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Unique world heritage

Magnificent castles, rusty industrial relics, romantic historic town centres and natural beauty worthy of protection – a journey around Germany’s world heritage sites.

Aachener Dom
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Germany. 51 places in Germany have been designated World Heritage Sites by UNESCO: churches and monasteries, castles and palaces, prehistoric settlements, modernist architecture, historic industrial sites and biotopes.

The latest additions to the list in 2018 are Naumburg Cathedral and the archaeological Border complex of Hedeby and the Danevirke.

At its July 2017 session, the UNESCO World Heritage Committee extended Germany’s Bauhaus World Heritage Site: in addition to the buildings in Weimar and Dessau, the former Trade Union School in Bernau and five Houses with Balcony Access in Dessau-Rosslau were also included in the list.

Imposing churches

In 1978, Aachen Cathedral was the first World Heritage Site in Germany to be included in UNESCO’s list. Emperor Charlemagne had this monumental church constructed in the year 800. 30 German emperors were crowned at Aachen Cathedral over the following centuries.

In addition, ten other churches and monasteries have World Heritage status, including Cologne Cathedral, Speyer Cathedral and Maulbronn Monastery. The commemorative sites in Eisleben and Wittenberg are associated with the work of the reformer Martin Luther, as is Wartburg Castle.

Towns through the ages

There are a number of towns whose entire historic centres have been placed under UNESCO protection because characteristic ensembles have been preserved there over the course of the centuries. These include the historic centres of the Hanseatic towns of Lübeck, Wismar and Stralsund, as well as the mediaeval trading centre of Regensburg. Modernist architecture can likewise be found on the list, such as the Bauhaus sites in Weimar and Dessau, the Siemensstadt housing estate in Berlin and the Weissenhof estate in Stuttgart.

Germany is famous for its castles and palaces, some of which are representative of specific epochs of the European monarchy. One example is the magnificent Sanssouci Palace in Potsdam, which is surrounded by romantic parkland.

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Rusty relics

There are also rusty industrial relics that have been designated world heritage: Zollverein Coal Mine in Essen is a representative example of the development of heavy industry in Europe, as is Völklingen Ironworks, the only intact example of an ironworks in western Europe. And the imposing brick buildings of Hamburg’s Speicherstadt constitute the world’s largest coherent ensembles of port warehouses.

Zeche Zollverein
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Unique cultural landscape

One peculiarity among Germany’s World Heritage Sites is the Middle Rhine Valley, recognised by UNESCO as a unique cultural landscape at the heart of Europe. The region combines the romantic Rhine Valley with European history and natural beauty. There is a whole host of castles – as well as historic industrial sites – along this stretch of the Rhine between Bingen and Koblenz.

Natural beauty worthy of protection

Besides numerous areas of natural conservation, Germany boasts two biotopes with natural world heritage status: the Wadden Sea on the North Sea coast and five Ancient Beech Forest regions.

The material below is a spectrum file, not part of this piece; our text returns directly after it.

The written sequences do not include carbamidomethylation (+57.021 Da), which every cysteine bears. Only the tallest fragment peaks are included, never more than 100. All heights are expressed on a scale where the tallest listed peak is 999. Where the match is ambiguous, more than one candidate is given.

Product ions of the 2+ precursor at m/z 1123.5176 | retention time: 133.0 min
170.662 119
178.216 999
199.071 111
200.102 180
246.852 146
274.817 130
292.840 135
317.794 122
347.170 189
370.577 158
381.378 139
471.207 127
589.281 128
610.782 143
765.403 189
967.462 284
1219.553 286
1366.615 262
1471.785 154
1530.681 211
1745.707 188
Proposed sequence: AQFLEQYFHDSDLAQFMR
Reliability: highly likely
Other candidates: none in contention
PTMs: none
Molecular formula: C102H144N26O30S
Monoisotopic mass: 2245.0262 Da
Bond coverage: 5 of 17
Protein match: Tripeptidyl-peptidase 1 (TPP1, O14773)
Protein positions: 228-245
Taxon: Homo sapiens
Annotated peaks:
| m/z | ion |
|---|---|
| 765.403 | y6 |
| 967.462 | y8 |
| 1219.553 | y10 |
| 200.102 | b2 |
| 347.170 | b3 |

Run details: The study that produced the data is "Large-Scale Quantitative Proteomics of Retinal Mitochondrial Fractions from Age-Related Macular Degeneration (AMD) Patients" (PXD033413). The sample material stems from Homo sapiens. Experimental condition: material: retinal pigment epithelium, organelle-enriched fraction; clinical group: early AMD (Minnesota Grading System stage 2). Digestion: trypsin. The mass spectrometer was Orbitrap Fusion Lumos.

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Stripped of World Heritage status

Places are delighted to be designated World Heritage Sites, as this attracts tourists from all over the world. However, the status also entails certain obligations, UNESCO demanding that a concept be put in place to protect and preserve the sites. It can also strip a site of its heritage title. In 2009, the Dresden Elbe Valley cultural landscape lost its World Heritage status because Dresden built a road bridge over the River Elbe, impairing the appearance of the landscape.

All World Heritage Sites in Germany

Churches and monasteries

  • Aachen Cathedral
  • Carolingian Westwork and Civitas Corvey
  • St Mary’s Cathedral and St Michael’s Church at Hildesheim
  • Abbey of Lorsch
  • Maulbronn Monastery Complex
  • Monastic Island of Reichennau
  • Naumburg Cathedral
  • Cologne Cathedral
  • Speyer Cathedral
  • Collegiate Church of Quedlinburg
  • Pilgrimage Church of Wies

Luther sites

  • House of Luther’s birth in Eisleben and the castle church in Wittenberg
  • Wartburg Castle

Castles, palaces, parks

  • Castles of Augustusburg and Falkenlust at Brühl
  • Bergpark Wilhelmshöhe
  • Garden Kingdom of Dessau-Wörlitz
  • Upper Middle Rhine Valley
  • Muskauer Park / Park Muzakowski
  • Sanssouci Palace in Potsdam
  • Wartburg Castle
  • Würzburg Residence

Cultural sites

  • Museum Island Berlin
  • Margravial Opera House Bayreuth
  • Town Hall and Roland on the Marketplace of Bremen
  • Mathildenhöhe Darmstadt

Historic town centres

Roman buildings

  • Upper German-Raetian Limes
  • Porta Nigra, Aula Palatina, Imperial Baths and Cathedral in Trier
  • Danube Limes
  • The Lower German Limes

Modernist architecture

  • Bauhaus sites in Weimar, Dessau, Bernau
  • Architectural work of Le Corbusier, Weissenhof estate in Stuttgart
  • Berlin Modernism Housing Estates

Industrial monuments

  • Mines of Rammelsberg at Goslar
  • Fagus Factory in Alfeld
  • Speicherstadt Hamburg
  • Völklingen Ironworks
  • Zollverein Coal Mine in Essen

Natural heritage

  • Ancient Beech Forests
  • Messel Pit Fossil Site near Darmstadt
  • Wadden Sea

Prehistoric sites

  • Ice Age caves in the Swabian Jura
  • Prehistoric Pile Dwellings around the Alps
  • Archaeological Border complex of Hedeby and the Danevirke

At a glance: map of World Heritage Sites in Germany

UNESCO World Heritage in Germany